For all that, Augustine's visibility and influence (if not universal acclaim) continued to grow through the early 400s, culminating in his strategic mastery of the politics of the conference of Carthage of 411.44 That moment represented the high point of Augustine's career as a political bishop: the execution of his friend Marcellinus on trumped-up charges two years later, on the other hand, sent Augustine back to Hippo a changed man; his visits to Carthage -- for him the center of action linked to the great world of church and empire -- drop off sharply after that date45 and he was content to work for the most part from his home base in Hippo from then on: at about age 60, one important part of Augustine's career was over.
The Pelagian controversy itself when it erupted about then thrust Augustine into the limelight, but in a different way. From this point on, it was his books that spoke for him; and because books could speak beyond the range of his voice and travels, and because the Pelagian controversy quickly became `international' in scope, it was in the last fifteen years of Augustine's life that he became a figure of truly international reputation.46 Julian of Eclanum is the appropriate cautionary figure here: he would never have attacked Augustine so vehemently, so copiously, and so often if Augustine were not a figure of commanding presence in his world. At the same time, he would not have attacked him so boldly or in the same way if he did not sense in Augustine vulnerabilities that he could exploit. Augustine's name did not travel abroad from his home during his lifetime except accompanied by this ambiguity. But we run a risk in calculating positive and negative reputations even in our day of public opinion polls, and we have no serious method of balancing the books for a period as far removed as that of Augustine. The poignant description of the power of the Confessions from the Retractations47 tells us something of the praise Augustine must have heard, as for that matter does the long meditation in Book 10 of the Confessions on the perils of vainglory to which someone in the exposed and veneration position of bishop was exposed.48
Augustine the bishop, of course, was not without some responsibility for assuring his own reputation. We have already seen and will see again the importance in the manuscript culture of late antiquity that attaches to the availability of written works. The most brilliant and uplifting book lying unread in a single copy was far less influential than much more pedestrian works widely disseminated. Augustine, with the help of his discipline Possidius, bishop of Calama, is directly responsible for his own literary success in a way he did not perhaps anticipate. By the preparation of the Retractations49 and by Possidius' authorship of the Life of Augustine50 and his compilation of the little pamphlet we call his indiculum of Augustine's writings,51 Augustine left this world with a more secure claim on future readers' attention than any other writer of his age. The availability of the two comprehensive lists of Augustine's authentic works did more, immediately and throughout the middle ages, than anything else could have to assure that the names of Augustine's books were known; and that knowledge in turn made it easier for readers everywhere to seek out his works, to fill gaps in their collections, and to recognize doubtfully attributed works as authentic.52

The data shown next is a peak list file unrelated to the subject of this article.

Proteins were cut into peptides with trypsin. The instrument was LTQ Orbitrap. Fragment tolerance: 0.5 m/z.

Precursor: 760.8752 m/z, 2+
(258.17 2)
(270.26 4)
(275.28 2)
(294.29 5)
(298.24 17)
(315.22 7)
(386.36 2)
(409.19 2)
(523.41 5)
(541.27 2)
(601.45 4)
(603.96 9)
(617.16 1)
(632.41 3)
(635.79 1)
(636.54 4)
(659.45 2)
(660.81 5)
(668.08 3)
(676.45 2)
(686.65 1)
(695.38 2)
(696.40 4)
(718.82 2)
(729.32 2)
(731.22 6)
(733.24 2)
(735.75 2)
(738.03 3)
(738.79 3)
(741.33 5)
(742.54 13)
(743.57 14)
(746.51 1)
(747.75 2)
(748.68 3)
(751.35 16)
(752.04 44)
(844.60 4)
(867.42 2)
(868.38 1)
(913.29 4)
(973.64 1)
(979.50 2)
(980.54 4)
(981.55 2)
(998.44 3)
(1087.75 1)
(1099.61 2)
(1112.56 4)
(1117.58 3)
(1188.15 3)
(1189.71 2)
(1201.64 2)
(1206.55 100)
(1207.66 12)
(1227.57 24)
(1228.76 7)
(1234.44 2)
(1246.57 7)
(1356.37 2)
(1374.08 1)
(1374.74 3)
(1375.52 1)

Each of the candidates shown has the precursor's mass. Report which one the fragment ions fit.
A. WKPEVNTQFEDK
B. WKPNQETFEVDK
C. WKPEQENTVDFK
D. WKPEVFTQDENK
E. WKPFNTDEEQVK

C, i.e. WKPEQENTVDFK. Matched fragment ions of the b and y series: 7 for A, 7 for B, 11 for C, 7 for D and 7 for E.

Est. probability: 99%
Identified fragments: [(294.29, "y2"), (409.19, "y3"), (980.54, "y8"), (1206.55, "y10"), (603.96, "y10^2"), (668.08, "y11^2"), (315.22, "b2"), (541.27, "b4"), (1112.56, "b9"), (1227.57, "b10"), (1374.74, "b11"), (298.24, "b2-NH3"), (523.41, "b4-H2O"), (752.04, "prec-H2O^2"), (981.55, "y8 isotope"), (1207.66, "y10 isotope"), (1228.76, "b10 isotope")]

For all that, it remains remarkable that so much of Augustine's work survived the twin blows that shattered his homeland and the church he had worked for. The Vandal invasion completed shortly after his death (he died, let us not forget, in a city under siege) led to a regime in Africa for a hundred years that was at times fiercely hostile to orthodox Christianity,53 and if there then followed a century and more of Byzantine interim,54 the eventual conquest of north Africa by Islam by the end of the seventh century meant the extermination of Augustine's heritage in his native land. We know too little about the movement of his works from Africa to the northern shores of the Mediterranean; but this movement must have been facilitated by the handy index of the Retractations, and we surmise that there may have been a systematic movement at some point. The translation of Augustine's body from Africa first to Sardinia and then to Pavia (where it may still be seen) suggests a deliberate and timely withdrawal: if his mortal remains received such attention, it is not unlikely that his literary remains were similarly cared for.